At the ‘Grouping’ in 1923 Longhirst came under London & North Eastern Railway administration, and little changed at the station. Oil lighting was retained, but the company’s wooden running-in nameboards with relief lettering were installed. The winter 1937-38 LNER timetable (below) shows that the frequency of train departures had decreased markedly since NER days. The local population would have declined with the run-down of the nearby colliery and its closure in 1934. (click here to see surviving colliery buildings)

Up trains: weekdays

Destination

Down trains: weekdays

Destination

7.44am

Newcastle

6.59am

Alnwick

9.09am#

Newcastle

9.10am

Beal

11.24am

Newcastle

10.58am

Alnwick

3.11pm

Newcastle

2.28pm

Alnwick

6.53pm

Newcastle

9.51pm (Saturday only)
1021pm (Sat excepted)

Alnwick                            Berwick

Up trains: Sunday

Destination

Down train: Sunday

Destination

7.56am

Newcastle

8.57am

Berwick

7.19pm

Newcastle

-

-

# signifies a limited stop service

Longhirst was administered by British Railways’ North Eastern Region from January 1948, but the station’s passenger traffic had diminished to the point that closure was inevitable, and this took place on 29 October 1951. The final timetable, effective from 10 September consisted of one daily departure to Newcastle, at 10.59am on weekdays and 6.01pm on Sunday, and three weekday down departures at 8.15am (to Berwick) and at 2.10 and 10.54 pm (to Alnwick).



The platforms were demolished in March 1957 but the station continued to handle goods traffic until 10 August 1964. The up side waiting shelter has gone, but the main station building is in use as semi-detached residences and can still be admired from passing trains. The level crossing gates were replaced with barriers in October 1975. The signal box was reduced to a gate box, released by Morpeth, in January 1977 and it closed in January 1979, its base being retained as a relay room. In April 2015 the station building was for sale with a guide price of £350,000.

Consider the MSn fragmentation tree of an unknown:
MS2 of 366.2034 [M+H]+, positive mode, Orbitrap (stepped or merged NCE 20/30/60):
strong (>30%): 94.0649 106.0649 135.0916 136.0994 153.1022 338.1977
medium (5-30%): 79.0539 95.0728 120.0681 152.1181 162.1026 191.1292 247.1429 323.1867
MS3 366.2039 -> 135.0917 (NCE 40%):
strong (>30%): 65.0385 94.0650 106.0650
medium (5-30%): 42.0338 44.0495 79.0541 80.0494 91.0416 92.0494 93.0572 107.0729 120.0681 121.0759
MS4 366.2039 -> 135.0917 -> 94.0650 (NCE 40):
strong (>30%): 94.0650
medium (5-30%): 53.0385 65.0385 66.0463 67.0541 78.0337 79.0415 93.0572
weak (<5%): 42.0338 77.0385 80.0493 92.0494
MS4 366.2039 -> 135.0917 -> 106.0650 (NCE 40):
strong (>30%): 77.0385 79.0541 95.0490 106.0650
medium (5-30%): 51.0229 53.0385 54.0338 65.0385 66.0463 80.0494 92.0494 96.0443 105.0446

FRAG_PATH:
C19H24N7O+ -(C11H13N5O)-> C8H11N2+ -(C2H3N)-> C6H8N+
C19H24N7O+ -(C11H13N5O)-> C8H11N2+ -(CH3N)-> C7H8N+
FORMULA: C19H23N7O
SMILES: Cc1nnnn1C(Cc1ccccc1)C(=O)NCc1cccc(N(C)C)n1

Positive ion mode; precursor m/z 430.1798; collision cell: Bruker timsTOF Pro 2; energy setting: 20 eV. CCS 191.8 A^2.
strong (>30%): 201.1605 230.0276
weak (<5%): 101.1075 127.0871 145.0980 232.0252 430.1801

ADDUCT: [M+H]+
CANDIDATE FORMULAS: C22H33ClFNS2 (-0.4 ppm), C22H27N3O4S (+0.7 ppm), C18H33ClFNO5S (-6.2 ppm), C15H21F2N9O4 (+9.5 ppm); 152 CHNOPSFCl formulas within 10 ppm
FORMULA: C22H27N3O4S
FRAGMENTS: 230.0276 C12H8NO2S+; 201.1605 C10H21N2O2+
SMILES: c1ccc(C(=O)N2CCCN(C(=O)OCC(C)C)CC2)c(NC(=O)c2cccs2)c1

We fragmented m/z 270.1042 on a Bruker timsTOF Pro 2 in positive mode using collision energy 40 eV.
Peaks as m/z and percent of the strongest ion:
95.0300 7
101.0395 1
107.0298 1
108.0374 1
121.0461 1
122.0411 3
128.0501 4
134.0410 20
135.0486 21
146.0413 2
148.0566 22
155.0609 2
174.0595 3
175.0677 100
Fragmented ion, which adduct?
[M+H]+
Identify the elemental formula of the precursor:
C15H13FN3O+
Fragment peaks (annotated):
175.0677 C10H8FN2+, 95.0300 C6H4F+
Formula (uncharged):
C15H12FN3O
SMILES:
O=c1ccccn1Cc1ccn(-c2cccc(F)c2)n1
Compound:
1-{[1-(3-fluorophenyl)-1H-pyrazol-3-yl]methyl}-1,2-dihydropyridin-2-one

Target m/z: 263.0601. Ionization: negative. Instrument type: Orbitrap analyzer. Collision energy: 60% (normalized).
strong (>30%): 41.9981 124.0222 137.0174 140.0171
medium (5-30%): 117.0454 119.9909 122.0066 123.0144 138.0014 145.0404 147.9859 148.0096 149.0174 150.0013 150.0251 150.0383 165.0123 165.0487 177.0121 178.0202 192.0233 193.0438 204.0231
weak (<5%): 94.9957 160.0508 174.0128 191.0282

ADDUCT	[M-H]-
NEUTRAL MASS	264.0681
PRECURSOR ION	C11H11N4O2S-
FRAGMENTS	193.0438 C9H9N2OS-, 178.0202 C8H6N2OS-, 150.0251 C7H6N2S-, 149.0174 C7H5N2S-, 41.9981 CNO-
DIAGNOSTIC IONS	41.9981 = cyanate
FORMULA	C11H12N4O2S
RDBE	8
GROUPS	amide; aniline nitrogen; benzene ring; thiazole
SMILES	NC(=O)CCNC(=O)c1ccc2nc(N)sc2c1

Click here for a brief history of the East Coast Main Line
in Northumberland.

Route maps drawn by Alan Young. Tickets from Michael Stewart

BIBLIOGRAPHY:

  • Addyman, John F (Editor) A history of the Newcastle & Berwick Railway (North Eastern Railway Association, 2011) – especially Chapter 5 ‘The buildings’ by Bill Fawcett
  • Biddle, Gordon Victorian stations (David & Charles, 1973)
  • Biddle, Gordon Britain’s historic railway buildings (Oxford University Press, 2003)
  • Fawcett, Bill A history of North Eastern Railway architecture Vol 1: The Pioneers (North Eastern Railway Association 2001)
  • Young, Alan Railways in Northumberland (Martin Bairstow, 2003)
  • Quick, Michael   Railway passenger stations in Great Britain: a chronology (RCTS 2009)
  • Clinker, C R   Clinker’s register of closed passenger stations and goods depots  (Avon Anglia 1978)

See other ECML stations :Tweedmouth, Scremerston, Goswick, Beal, Smeafield, Crag Mill, Belford, Lucker,
Newham, Fallodon,
Little Mill, Christon Bank, Longhougthton, Lesbury, Warkworth, Ashington Colliery Junction, Morpeth, Stannington, Plessey, Annitsford (1st), Annitsford (2nd),, Killingworth, Forest Hall, Heaton (2nd), Heaton (1st), Durham, Croft Spa, Eryholme, Otterington, Alne & Tollerton


Longhirst Station Gallery 1: c1906 - September 1972



Longhirst station looking north from the up platform c1906. The stately ‘Tudorbethan’ Newcastle & Berwick station building is on the down platform. Its structure – in effect semidetached houses – is apparent in this view.  A recessed sheltered area for passengers is provided between the gables of the two houses. The pent-roofed stone waiting shed is seen on the up platform, and the goods shed is beyond; both complement the architecture of the station building. The NER signal box, constructed in 1873, is on the far side of the level crossing, east of the tracks.
Copyright photo from John Alsop collection




1859 1:10,560 OS map. The station’s isolated position can be appreciated. A siding with a loop on the up (east) side entered from the south leads through the goods shed, which is unnamed but identified on a later map. A further siding leads to the lime depot, and another to a goods dock. The signal box has not yet been constructed.